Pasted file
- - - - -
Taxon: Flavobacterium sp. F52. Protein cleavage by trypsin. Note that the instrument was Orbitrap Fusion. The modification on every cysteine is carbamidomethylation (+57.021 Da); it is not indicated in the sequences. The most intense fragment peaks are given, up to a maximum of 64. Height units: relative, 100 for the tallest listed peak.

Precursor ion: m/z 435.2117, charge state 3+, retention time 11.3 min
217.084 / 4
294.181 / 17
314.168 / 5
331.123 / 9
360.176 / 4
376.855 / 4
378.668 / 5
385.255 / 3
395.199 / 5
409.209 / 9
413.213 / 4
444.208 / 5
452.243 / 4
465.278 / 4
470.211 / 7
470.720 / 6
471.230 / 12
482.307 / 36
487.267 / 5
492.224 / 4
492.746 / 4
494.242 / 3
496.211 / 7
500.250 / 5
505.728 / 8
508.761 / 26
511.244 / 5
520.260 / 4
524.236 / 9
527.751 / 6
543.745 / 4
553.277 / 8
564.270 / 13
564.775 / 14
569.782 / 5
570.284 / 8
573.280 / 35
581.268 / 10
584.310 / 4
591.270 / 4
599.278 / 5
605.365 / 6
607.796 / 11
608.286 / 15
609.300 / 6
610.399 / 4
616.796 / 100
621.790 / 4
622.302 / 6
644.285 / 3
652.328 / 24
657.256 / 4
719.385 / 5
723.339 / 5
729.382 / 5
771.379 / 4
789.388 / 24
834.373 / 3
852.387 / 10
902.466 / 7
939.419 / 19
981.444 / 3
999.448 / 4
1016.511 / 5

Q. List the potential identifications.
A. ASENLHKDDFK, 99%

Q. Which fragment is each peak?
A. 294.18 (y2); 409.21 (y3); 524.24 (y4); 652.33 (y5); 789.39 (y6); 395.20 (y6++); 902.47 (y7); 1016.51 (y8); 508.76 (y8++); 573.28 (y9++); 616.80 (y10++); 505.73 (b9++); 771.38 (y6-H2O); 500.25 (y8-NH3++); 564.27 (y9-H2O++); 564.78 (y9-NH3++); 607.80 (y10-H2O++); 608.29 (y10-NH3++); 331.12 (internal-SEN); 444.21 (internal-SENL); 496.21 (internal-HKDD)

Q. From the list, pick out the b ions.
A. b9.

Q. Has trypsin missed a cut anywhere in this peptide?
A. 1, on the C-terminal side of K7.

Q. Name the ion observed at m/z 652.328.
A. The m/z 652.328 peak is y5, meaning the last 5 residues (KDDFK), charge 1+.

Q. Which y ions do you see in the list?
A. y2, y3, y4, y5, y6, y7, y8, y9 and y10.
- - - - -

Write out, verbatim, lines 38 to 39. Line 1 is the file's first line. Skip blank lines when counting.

570.284 / 8
573.280 / 35